The Washington Redskins may not be shedding the stench of dysfunction any time soon.
Former quarterback Jason Campbell became the latest in a long line to offer up some not-so-glamorous details about the curious ways in which the club has gone about its business.
In an interview with Deron Snyder of The Washington Times, Campbell provided a particularly odd example from back in 2009.
Sherman Lewis, a former assistant coach who’d been retired since 2004, was brought on as an offensive consultant in Week 5. Just two games later, he was already calling the plays.
“That was really weird,” Campbell said. “He didn’t even know all the plays. It was just crazy. You could feel the animosity on the field. Lewis told me in all his years in football he had never seen a quarterback deal with so much chaos going on around him. It was a hard position for me to be in.”
Campbell, a first-round pick in 2005, played the first four years of his career in Washington. Though he says there was plenty to love about that stay, the level of distraction carried significant weight.
“The hard thing is the Redskins have a really big fan base and you fall in love with people in the D.C. area,” Campbell said. “That’s the part that makes you want to be there. Then there’s the football side of it. You have a good relationship with the guys who played before you. But the flip side is when you realize there’s a whole bunch of crazy going on.”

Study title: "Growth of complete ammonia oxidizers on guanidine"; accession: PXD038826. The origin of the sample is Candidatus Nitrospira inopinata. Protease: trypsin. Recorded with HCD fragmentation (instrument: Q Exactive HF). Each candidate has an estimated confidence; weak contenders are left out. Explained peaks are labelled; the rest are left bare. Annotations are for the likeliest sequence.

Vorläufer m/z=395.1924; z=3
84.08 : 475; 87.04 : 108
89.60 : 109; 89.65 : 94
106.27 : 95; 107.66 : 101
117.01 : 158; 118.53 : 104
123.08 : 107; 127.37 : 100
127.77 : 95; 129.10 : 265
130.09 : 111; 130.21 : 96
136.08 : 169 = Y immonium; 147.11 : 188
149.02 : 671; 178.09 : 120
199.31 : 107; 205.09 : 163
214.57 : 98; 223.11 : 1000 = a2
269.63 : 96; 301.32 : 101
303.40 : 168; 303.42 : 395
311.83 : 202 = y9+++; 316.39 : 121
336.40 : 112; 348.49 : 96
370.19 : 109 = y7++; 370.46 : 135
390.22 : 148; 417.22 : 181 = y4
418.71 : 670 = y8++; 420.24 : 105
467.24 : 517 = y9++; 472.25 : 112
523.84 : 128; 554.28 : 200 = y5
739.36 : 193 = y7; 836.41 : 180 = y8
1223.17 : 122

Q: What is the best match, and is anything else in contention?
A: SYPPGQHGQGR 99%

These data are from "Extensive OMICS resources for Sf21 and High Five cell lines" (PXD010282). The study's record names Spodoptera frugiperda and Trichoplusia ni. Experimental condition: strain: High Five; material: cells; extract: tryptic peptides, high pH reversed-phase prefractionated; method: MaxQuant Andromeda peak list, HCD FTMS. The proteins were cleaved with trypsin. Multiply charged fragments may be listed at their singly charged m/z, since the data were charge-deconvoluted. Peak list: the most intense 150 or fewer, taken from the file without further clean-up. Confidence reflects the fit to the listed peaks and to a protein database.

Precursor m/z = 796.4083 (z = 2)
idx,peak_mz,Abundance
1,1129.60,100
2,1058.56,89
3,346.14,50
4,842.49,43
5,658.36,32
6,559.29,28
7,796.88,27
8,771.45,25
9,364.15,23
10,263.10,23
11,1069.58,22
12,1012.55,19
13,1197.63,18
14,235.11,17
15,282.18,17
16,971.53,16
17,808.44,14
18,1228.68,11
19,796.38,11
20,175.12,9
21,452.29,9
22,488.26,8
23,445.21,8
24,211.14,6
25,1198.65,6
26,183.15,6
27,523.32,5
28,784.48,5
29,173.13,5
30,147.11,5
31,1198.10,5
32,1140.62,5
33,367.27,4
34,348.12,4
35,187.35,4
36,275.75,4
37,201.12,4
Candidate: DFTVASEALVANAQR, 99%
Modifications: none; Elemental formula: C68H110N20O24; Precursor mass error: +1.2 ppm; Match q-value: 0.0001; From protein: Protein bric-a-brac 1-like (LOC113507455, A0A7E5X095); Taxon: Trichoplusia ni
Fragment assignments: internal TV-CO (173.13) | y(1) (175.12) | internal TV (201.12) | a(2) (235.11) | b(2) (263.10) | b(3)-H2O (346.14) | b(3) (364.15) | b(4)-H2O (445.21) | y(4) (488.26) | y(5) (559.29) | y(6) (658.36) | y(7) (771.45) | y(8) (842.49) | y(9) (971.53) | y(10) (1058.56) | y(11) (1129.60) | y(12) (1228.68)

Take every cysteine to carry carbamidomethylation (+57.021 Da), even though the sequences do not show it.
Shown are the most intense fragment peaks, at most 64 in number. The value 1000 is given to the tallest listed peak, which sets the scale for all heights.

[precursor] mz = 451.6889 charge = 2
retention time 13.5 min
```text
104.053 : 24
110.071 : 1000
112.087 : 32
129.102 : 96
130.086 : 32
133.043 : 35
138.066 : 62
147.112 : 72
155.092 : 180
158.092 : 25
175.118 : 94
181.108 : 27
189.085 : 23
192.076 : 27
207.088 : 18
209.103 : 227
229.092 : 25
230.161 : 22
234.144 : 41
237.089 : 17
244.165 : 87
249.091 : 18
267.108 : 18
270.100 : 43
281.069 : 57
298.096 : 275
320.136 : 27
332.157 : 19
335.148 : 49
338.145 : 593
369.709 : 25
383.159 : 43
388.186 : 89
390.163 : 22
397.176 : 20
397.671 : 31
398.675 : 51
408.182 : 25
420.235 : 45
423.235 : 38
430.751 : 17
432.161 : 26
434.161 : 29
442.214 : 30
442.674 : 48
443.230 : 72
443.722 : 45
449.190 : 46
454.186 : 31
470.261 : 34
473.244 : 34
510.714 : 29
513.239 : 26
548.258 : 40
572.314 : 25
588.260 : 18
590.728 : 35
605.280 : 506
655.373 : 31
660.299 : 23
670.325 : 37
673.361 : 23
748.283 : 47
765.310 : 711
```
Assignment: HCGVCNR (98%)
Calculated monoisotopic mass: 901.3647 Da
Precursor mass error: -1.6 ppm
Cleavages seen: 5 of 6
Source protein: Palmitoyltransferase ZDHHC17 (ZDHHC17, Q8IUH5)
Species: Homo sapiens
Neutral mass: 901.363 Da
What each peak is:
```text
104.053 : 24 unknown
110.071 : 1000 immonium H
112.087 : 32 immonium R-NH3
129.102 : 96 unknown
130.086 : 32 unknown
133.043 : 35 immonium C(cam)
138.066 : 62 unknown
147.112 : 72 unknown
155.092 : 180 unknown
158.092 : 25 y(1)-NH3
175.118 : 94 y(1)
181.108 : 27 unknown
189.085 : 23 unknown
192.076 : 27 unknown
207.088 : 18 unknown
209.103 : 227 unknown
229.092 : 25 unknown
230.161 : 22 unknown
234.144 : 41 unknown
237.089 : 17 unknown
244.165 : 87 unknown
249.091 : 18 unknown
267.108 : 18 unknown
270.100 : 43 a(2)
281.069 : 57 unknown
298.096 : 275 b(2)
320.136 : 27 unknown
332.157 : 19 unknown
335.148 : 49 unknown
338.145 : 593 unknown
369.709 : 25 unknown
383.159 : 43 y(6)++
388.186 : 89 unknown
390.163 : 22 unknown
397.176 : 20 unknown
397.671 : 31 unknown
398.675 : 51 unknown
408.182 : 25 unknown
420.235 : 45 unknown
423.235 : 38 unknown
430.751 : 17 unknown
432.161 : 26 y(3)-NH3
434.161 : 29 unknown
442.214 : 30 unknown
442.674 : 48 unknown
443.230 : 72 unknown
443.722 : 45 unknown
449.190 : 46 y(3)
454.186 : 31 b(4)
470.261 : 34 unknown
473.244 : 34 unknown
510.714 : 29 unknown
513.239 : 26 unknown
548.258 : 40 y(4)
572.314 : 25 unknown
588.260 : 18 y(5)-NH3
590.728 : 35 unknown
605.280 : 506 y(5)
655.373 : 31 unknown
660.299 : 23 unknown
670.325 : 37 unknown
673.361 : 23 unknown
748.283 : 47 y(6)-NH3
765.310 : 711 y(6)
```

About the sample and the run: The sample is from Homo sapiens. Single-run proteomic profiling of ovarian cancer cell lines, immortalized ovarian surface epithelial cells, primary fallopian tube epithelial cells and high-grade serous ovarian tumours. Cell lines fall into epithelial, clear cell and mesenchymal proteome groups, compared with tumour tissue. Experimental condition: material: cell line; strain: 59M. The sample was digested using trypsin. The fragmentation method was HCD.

Campbell showed some flashes of potential across his four seasons in Washington. His most productive year, despite the aforementioned play-calling structure, was a 3,618-yard, 20-touchdown effort in 2009.
But he was never truly able to settle in amid the constant changes. And moving on didn’t help, either.
Campbell would bounce around the league following his departure from Washington, spending time with the Oakland Raiders, Chicago Bears, Cleveland Browns, and Cincinnati Bengals across a five-season stretch before calling it a career in 2015.
– With h/t to Pro Football Talk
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